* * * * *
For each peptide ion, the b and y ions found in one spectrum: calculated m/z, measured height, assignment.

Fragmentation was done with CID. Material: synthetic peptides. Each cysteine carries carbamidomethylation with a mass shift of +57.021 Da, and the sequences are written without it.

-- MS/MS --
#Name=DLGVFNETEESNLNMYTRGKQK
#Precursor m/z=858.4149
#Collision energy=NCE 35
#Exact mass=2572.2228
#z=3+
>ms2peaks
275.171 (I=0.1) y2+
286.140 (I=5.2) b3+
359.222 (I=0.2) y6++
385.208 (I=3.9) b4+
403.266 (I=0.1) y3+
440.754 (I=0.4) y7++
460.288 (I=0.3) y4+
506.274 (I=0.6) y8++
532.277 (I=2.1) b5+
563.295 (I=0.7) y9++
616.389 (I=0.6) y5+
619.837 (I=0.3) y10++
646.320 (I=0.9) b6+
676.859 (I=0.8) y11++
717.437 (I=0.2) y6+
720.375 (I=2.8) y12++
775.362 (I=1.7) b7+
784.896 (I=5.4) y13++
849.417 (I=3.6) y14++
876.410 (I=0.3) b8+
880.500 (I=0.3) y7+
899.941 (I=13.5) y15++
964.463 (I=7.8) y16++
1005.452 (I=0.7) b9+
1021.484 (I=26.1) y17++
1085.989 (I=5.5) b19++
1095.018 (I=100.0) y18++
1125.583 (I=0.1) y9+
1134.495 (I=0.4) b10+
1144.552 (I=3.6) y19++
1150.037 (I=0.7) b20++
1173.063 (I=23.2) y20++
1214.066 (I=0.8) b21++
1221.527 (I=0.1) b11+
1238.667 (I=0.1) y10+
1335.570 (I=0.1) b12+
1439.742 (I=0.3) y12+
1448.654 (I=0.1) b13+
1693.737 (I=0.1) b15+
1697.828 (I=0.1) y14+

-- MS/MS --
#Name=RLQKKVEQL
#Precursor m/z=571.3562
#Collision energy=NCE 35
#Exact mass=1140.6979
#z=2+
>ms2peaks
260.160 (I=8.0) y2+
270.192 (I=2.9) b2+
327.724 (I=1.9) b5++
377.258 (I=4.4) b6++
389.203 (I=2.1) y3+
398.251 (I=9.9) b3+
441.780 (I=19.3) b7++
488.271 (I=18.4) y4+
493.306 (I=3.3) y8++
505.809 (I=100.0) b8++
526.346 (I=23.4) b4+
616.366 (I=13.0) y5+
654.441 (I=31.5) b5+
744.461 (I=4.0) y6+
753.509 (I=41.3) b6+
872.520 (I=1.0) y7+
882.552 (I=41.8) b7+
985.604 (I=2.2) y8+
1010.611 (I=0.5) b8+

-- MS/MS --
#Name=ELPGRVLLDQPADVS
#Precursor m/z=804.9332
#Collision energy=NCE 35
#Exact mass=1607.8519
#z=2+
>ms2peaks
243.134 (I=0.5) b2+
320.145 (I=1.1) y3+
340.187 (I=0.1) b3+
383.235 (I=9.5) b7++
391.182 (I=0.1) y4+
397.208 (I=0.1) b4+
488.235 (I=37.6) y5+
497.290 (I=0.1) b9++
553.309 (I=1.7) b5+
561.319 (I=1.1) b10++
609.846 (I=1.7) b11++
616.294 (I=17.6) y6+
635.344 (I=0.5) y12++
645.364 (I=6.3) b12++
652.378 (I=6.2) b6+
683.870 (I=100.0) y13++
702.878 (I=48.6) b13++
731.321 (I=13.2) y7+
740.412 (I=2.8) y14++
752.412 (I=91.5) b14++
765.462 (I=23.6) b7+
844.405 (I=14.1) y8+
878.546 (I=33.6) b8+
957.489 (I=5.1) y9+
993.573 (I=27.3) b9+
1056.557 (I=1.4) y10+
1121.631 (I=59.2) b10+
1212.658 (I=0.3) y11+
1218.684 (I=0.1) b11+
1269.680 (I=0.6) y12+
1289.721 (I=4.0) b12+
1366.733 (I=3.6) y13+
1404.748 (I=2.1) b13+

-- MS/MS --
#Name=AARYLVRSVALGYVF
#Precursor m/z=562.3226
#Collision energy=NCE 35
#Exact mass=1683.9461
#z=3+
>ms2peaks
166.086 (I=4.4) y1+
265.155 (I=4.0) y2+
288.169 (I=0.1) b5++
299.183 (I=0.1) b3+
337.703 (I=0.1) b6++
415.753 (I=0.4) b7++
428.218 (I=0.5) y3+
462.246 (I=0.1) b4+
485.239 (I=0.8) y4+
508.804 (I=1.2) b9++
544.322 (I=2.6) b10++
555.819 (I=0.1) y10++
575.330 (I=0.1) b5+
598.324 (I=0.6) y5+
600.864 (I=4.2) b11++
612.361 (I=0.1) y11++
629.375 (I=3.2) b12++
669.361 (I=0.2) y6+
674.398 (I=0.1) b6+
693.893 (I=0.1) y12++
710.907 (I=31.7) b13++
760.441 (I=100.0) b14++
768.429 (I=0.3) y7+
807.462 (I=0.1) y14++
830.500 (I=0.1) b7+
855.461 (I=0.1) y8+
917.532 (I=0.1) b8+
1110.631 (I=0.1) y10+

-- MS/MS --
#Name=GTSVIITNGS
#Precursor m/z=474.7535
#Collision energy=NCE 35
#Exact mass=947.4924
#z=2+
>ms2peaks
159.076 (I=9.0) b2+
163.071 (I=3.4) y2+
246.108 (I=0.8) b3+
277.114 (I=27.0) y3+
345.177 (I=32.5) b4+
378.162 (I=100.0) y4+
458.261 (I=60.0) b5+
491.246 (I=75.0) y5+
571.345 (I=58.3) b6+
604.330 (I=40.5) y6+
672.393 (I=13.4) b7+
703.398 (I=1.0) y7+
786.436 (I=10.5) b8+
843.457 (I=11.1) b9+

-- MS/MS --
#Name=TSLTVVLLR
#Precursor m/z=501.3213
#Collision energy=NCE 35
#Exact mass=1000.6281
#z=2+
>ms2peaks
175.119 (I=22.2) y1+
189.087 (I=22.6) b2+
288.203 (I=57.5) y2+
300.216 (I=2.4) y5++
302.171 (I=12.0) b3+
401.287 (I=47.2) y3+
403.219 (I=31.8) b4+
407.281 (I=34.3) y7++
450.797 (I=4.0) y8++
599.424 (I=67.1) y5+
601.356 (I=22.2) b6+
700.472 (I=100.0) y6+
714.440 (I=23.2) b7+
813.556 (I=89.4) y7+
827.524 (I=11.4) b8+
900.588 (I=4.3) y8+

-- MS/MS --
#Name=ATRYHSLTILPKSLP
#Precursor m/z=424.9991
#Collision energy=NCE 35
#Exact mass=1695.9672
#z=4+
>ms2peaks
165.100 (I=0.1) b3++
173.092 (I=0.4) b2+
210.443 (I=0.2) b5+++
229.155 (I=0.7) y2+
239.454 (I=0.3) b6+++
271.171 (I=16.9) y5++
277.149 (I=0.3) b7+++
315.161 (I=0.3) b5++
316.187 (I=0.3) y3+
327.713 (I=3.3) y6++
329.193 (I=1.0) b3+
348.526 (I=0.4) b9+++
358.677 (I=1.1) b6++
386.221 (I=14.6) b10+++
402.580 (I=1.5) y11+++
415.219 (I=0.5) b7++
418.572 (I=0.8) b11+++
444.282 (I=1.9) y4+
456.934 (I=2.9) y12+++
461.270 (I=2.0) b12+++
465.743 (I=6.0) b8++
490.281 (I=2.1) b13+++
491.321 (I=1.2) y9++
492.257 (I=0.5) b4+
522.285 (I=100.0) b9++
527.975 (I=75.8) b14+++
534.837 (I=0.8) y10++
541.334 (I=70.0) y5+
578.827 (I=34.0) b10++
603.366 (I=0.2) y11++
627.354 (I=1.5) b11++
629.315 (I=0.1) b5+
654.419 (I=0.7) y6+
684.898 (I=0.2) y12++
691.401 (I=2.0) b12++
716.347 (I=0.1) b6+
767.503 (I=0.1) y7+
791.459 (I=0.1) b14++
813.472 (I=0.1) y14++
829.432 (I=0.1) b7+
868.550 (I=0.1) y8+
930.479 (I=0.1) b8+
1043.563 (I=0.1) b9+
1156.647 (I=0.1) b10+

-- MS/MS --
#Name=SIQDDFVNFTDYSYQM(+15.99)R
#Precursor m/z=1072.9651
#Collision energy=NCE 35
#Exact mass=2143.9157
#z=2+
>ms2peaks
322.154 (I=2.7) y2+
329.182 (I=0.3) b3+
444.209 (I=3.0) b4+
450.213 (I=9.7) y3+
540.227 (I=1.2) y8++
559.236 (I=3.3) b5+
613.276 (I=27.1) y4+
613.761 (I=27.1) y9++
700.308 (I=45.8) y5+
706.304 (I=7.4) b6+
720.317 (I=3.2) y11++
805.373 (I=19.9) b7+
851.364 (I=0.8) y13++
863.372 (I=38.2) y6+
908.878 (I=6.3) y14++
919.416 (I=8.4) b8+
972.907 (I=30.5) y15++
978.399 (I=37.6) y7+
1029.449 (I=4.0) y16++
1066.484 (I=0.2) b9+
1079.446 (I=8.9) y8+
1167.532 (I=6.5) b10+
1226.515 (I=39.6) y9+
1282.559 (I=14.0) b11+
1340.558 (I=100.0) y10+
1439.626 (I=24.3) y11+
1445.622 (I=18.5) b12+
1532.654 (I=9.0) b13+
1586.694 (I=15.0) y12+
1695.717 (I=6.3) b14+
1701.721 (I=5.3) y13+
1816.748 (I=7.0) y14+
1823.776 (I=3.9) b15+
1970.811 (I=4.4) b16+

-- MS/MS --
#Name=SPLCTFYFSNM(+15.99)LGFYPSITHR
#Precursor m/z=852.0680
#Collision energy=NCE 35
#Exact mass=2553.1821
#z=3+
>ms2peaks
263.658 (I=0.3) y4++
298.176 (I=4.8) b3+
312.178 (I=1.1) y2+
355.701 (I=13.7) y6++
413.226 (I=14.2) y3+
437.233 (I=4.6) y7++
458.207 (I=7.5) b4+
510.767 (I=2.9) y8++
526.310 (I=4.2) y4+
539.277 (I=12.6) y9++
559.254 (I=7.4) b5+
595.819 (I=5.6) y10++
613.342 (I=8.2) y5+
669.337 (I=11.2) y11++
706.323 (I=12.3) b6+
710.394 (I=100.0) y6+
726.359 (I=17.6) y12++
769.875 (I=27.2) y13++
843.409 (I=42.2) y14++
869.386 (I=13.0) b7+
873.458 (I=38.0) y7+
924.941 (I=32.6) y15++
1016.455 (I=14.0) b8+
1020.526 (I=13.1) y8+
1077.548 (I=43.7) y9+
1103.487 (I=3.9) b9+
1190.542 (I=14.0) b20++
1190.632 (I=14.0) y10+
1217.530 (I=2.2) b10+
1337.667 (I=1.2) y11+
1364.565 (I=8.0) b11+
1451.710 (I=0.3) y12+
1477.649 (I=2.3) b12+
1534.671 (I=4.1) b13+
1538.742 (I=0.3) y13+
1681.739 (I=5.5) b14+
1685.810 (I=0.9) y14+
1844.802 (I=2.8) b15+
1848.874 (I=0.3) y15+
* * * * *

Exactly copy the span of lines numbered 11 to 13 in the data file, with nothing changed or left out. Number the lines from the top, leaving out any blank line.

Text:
286.140 (I=5.2) b3+
359.222 (I=0.2) y6++
385.208 (I=3.9) b4+